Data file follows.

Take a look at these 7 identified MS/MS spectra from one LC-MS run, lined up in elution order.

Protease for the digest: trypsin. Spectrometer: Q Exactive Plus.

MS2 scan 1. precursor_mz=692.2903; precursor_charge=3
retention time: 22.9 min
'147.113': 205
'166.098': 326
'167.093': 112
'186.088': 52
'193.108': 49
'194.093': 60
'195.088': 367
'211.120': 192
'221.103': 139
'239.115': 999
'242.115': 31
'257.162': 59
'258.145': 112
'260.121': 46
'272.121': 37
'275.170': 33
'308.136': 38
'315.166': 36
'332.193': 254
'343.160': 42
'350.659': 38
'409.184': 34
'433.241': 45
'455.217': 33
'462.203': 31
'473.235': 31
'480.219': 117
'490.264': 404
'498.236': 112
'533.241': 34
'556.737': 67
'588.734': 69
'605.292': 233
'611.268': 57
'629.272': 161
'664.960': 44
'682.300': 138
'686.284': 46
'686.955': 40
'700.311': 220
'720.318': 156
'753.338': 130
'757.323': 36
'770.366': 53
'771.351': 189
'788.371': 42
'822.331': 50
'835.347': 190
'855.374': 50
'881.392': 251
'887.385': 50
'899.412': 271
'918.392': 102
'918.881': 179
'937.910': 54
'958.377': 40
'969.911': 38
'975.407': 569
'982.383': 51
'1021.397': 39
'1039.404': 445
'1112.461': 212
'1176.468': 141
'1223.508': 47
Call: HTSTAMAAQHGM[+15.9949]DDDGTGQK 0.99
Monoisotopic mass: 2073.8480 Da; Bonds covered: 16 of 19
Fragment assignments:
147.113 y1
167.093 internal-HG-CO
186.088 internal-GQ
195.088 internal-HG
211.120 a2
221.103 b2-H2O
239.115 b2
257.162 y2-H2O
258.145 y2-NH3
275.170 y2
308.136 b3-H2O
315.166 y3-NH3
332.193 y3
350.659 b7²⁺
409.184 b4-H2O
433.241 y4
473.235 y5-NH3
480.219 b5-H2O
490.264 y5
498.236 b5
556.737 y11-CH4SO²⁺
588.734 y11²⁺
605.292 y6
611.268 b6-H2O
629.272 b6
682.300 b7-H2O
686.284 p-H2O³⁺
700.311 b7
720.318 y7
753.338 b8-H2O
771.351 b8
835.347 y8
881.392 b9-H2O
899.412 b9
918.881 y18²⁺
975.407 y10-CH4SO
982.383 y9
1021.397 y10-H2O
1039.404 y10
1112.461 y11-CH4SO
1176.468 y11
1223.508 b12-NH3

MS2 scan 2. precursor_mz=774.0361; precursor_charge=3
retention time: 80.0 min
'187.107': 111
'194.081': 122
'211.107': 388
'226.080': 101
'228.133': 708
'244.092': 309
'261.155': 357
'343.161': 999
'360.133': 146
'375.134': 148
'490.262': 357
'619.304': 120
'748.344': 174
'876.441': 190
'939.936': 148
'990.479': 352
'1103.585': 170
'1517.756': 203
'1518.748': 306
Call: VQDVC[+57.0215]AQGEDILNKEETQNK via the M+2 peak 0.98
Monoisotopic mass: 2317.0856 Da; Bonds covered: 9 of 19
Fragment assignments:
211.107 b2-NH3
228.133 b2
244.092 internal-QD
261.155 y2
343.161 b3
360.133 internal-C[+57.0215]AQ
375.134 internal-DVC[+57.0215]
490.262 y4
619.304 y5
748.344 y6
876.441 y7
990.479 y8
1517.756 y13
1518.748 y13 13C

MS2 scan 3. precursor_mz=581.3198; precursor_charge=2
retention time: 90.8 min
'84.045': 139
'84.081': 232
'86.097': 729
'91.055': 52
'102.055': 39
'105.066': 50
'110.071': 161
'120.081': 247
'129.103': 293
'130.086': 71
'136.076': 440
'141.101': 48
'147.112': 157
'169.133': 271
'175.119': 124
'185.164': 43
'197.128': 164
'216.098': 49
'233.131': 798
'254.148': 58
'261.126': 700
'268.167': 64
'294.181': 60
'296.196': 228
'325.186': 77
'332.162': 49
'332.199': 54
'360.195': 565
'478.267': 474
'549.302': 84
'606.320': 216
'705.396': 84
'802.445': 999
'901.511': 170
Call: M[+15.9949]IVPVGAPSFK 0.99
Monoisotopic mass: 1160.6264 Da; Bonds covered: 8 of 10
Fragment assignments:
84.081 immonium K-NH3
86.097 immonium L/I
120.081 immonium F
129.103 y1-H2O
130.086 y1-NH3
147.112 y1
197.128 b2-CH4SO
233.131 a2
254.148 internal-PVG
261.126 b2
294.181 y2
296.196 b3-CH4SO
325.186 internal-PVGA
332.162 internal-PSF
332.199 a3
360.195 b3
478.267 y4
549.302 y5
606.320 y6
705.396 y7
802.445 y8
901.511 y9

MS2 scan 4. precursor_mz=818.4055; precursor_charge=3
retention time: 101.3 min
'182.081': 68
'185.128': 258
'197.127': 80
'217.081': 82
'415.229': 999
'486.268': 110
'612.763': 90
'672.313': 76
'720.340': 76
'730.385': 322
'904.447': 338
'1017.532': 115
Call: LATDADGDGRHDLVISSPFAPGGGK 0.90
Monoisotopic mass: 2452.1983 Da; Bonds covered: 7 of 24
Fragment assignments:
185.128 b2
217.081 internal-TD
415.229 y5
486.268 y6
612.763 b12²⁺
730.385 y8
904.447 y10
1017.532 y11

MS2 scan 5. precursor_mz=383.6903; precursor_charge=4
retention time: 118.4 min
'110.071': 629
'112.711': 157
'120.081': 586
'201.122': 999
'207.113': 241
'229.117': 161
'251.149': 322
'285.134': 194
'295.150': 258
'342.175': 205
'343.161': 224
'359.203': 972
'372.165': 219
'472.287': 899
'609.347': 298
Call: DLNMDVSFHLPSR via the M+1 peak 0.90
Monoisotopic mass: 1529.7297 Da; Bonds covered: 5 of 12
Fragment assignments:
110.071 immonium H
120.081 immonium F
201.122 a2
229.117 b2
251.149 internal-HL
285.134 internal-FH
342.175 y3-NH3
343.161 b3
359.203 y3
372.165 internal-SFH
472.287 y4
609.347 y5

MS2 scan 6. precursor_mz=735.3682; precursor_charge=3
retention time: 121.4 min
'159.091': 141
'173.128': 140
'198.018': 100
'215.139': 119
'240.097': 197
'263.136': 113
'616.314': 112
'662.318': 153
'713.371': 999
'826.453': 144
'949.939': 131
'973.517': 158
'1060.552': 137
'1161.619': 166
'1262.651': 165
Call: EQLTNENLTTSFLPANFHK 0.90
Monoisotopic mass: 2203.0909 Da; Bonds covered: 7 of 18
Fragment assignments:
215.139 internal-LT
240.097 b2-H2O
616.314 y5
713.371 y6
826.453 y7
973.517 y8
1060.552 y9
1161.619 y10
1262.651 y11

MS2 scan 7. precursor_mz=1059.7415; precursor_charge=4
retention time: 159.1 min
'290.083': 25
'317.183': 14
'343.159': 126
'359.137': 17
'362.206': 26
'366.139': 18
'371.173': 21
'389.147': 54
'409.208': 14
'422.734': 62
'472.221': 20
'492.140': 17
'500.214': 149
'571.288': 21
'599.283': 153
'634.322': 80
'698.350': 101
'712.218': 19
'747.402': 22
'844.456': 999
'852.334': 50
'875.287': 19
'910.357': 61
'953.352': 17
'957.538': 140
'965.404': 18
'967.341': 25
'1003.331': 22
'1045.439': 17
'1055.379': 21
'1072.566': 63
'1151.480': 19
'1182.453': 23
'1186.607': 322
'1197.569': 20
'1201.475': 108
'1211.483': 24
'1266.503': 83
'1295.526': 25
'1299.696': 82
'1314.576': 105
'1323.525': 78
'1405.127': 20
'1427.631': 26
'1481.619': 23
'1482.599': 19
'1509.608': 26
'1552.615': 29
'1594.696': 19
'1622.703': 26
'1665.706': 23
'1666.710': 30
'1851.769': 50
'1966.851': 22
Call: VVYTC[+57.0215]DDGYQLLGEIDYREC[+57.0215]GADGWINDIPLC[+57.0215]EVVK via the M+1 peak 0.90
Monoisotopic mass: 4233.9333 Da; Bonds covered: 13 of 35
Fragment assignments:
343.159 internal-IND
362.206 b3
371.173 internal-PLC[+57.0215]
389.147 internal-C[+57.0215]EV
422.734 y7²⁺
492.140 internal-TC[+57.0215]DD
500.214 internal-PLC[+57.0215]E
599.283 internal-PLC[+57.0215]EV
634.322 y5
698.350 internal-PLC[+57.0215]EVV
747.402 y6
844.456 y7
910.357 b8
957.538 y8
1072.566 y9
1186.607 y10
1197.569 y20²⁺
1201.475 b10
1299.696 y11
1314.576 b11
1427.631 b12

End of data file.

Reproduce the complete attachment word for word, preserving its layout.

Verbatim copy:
Take a look at these 7 identified MS/MS spectra from one LC-MS run, lined up in elution order.

Protease for the digest: trypsin. Spectrometer: Q Exactive Plus.

MS2 scan 1. precursor_mz=692.2903; precursor_charge=3
retention time: 22.9 min
'147.113': 205
'166.098': 326
'167.093': 112
'186.088': 52
'193.108': 49
'194.093': 60
'195.088': 367
'211.120': 192
'221.103': 139
'239.115': 999
'242.115': 31
'257.162': 59
'258.145': 112
'260.121': 46
'272.121': 37
'275.170': 33
'308.136': 38
'315.166': 36
'332.193': 254
'343.160': 42
'350.659': 38
'409.184': 34
'433.241': 45
'455.217': 33
'462.203': 31
'473.235': 31
'480.219': 117
'490.264': 404
'498.236': 112
'533.241': 34
'556.737': 67
'588.734': 69
'605.292': 233
'611.268': 57
'629.272': 161
'664.960': 44
'682.300': 138
'686.284': 46
'686.955': 40
'700.311': 220
'720.318': 156
'753.338': 130
'757.323': 36
'770.366': 53
'771.351': 189
'788.371': 42
'822.331': 50
'835.347': 190
'855.374': 50
'881.392': 251
'887.385': 50
'899.412': 271
'918.392': 102
'918.881': 179
'937.910': 54
'958.377': 40
'969.911': 38
'975.407': 569
'982.383': 51
'1021.397': 39
'1039.404': 445
'1112.461': 212
'1176.468': 141
'1223.508': 47
Call: HTSTAMAAQHGM[+15.9949]DDDGTGQK 0.99
Monoisotopic mass: 2073.8480 Da; Bonds covered: 16 of 19
Fragment assignments:
147.113 y1
167.093 internal-HG-CO
186.088 internal-GQ
195.088 internal-HG
211.120 a2
221.103 b2-H2O
239.115 b2
257.162 y2-H2O
258.145 y2-NH3
275.170 y2
308.136 b3-H2O
315.166 y3-NH3
332.193 y3
350.659 b7²⁺
409.184 b4-H2O
433.241 y4
473.235 y5-NH3
480.219 b5-H2O
490.264 y5
498.236 b5
556.737 y11-CH4SO²⁺
588.734 y11²⁺
605.292 y6
611.268 b6-H2O
629.272 b6
682.300 b7-H2O
686.284 p-H2O³⁺
700.311 b7
720.318 y7
753.338 b8-H2O
771.351 b8
835.347 y8
881.392 b9-H2O
899.412 b9
918.881 y18²⁺
975.407 y10-CH4SO
982.383 y9
1021.397 y10-H2O
1039.404 y10
1112.461 y11-CH4SO
1176.468 y11
1223.508 b12-NH3

MS2 scan 2. precursor_mz=774.0361; precursor_charge=3
retention time: 80.0 min
'187.107': 111
'194.081': 122
'211.107': 388
'226.080': 101
'228.133': 708
'244.092': 309
'261.155': 357
'343.161': 999
'360.133': 146
'375.134': 148
'490.262': 357
'619.304': 120
'748.344': 174
'876.441': 190
'939.936': 148
'990.479': 352
'1103.585': 170
'1517.756': 203
'1518.748': 306
Call: VQDVC[+57.0215]AQGEDILNKEETQNK via the M+2 peak 0.98
Monoisotopic mass: 2317.0856 Da; Bonds covered: 9 of 19
Fragment assignments:
211.107 b2-NH3
228.133 b2
244.092 internal-QD
261.155 y2
343.161 b3
360.133 internal-C[+57.0215]AQ
375.134 internal-DVC[+57.0215]
490.262 y4
619.304 y5
748.344 y6
876.441 y7
990.479 y8
1517.756 y13
1518.748 y13 13C

MS2 scan 3. precursor_mz=581.3198; precursor_charge=2
retention time: 90.8 min
'84.045': 139
'84.081': 232
'86.097': 729
'91.055': 52
'102.055': 39
'105.066': 50
'110.071': 161
'120.081': 247
'129.103': 293
'130.086': 71
'136.076': 440
'141.101': 48
'147.112': 157
'169.133': 271
'175.119': 124
'185.164': 43
'197.128': 164
'216.098': 49
'233.131': 798
'254.148': 58
'261.126': 700
'268.167': 64
'294.181': 60
'296.196': 228
'325.186': 77
'332.162': 49
'332.199': 54
'360.195': 565
'478.267': 474
'549.302': 84
'606.320': 216
'705.396': 84
'802.445': 999
'901.511': 170
Call: M[+15.9949]IVPVGAPSFK 0.99
Monoisotopic mass: 1160.6264 Da; Bonds covered: 8 of 10
Fragment assignments:
84.081 immonium K-NH3
86.097 immonium L/I
120.081 immonium F
129.103 y1-H2O
130.086 y1-NH3
147.112 y1
197.128 b2-CH4SO
233.131 a2
254.148 internal-PVG
261.126 b2
294.181 y2
296.196 b3-CH4SO
325.186 internal-PVGA
332.162 internal-PSF
332.199 a3
360.195 b3
478.267 y4
549.302 y5
606.320 y6
705.396 y7
802.445 y8
901.511 y9

MS2 scan 4. precursor_mz=818.4055; precursor_charge=3
retention time: 101.3 min
'182.081': 68
'185.128': 258
'197.127': 80
'217.081': 82
'415.229': 999
'486.268': 110
'612.763': 90
'672.313': 76
'720.340': 76
'730.385': 322
'904.447': 338
'1017.532': 115
Call: LATDADGDGRHDLVISSPFAPGGGK 0.90
Monoisotopic mass: 2452.1983 Da; Bonds covered: 7 of 24
Fragment assignments:
185.128 b2
217.081 internal-TD
415.229 y5
486.268 y6
612.763 b12²⁺
730.385 y8
904.447 y10
1017.532 y11

MS2 scan 5. precursor_mz=383.6903; precursor_charge=4
retention time: 118.4 min
'110.071': 629
'112.711': 157
'120.081': 586
'201.122': 999
'207.113': 241
'229.117': 161
'251.149': 322
'285.134': 194
'295.150': 258
'342.175': 205
'343.161': 224
'359.203': 972
'372.165': 219
'472.287': 899
'609.347': 298
Call: DLNMDVSFHLPSR via the M+1 peak 0.90
Monoisotopic mass: 1529.7297 Da; Bonds covered: 5 of 12
Fragment assignments:
110.071 immonium H
120.081 immonium F
201.122 a2
229.117 b2
251.149 internal-HL
285.134 internal-FH
342.175 y3-NH3
343.161 b3
359.203 y3
372.165 internal-SFH
472.287 y4
609.347 y5

MS2 scan 6. precursor_mz=735.3682; precursor_charge=3
retention time: 121.4 min
'159.091': 141
'173.128': 140
'198.018': 100
'215.139': 119
'240.097': 197
'263.136': 113
'616.314': 112
'662.318': 153
'713.371': 999
'826.453': 144
'949.939': 131
'973.517': 158
'1060.552': 137
'1161.619': 166
'1262.651': 165
Call: EQLTNENLTTSFLPANFHK 0.90
Monoisotopic mass: 2203.0909 Da; Bonds covered: 7 of 18
Fragment assignments:
215.139 internal-LT
240.097 b2-H2O
616.314 y5
713.371 y6
826.453 y7
973.517 y8
1060.552 y9
1161.619 y10
1262.651 y11

MS2 scan 7. precursor_mz=1059.7415; precursor_charge=4
retention time: 159.1 min
'290.083': 25
'317.183': 14
'343.159': 126
'359.137': 17
'362.206': 26
'366.139': 18
'371.173': 21
'389.147': 54
'409.208': 14
'422.734': 62
'472.221': 20
'492.140': 17
'500.214': 149
'571.288': 21
'599.283': 153
'634.322': 80
'698.350': 101
'712.218': 19
'747.402': 22
'844.456': 999
'852.334': 50
'875.287': 19
'910.357': 61
'953.352': 17
'957.538': 140
'965.404': 18
'967.341': 25
'1003.331': 22
'1045.439': 17
'1055.379': 21
'1072.566': 63
'1151.480': 19
'1182.453': 23
'1186.607': 322
'1197.569': 20
'1201.475': 108
'1211.483': 24
'1266.503': 83
'1295.526': 25
'1299.696': 82
'1314.576': 105
'1323.525': 78
'1405.127': 20
'1427.631': 26
'1481.619': 23
'1482.599': 19
'1509.608': 26
'1552.615': 29
'1594.696': 19
'1622.703': 26
'1665.706': 23
'1666.710': 30
'1851.769': 50
'1966.851': 22
Call: VVYTC[+57.0215]DDGYQLLGEIDYREC[+57.0215]GADGWINDIPLC[+57.0215]EVVK via the M+1 peak 0.90
Monoisotopic mass: 4233.9333 Da; Bonds covered: 13 of 35
Fragment assignments:
343.159 internal-IND
362.206 b3
371.173 internal-PLC[+57.0215]
389.147 internal-C[+57.0215]EV
422.734 y7²⁺
492.140 internal-TC[+57.0215]DD
500.214 internal-PLC[+57.0215]E
599.283 internal-PLC[+57.0215]EV
634.322 y5
698.350 internal-PLC[+57.0215]EVV
747.402 y6
844.456 y7
910.357 b8
957.538 y8
1072.566 y9
1186.607 y10
1197.569 y20²⁺
1201.475 b10
1299.696 y11
1314.576 b11
1427.631 b12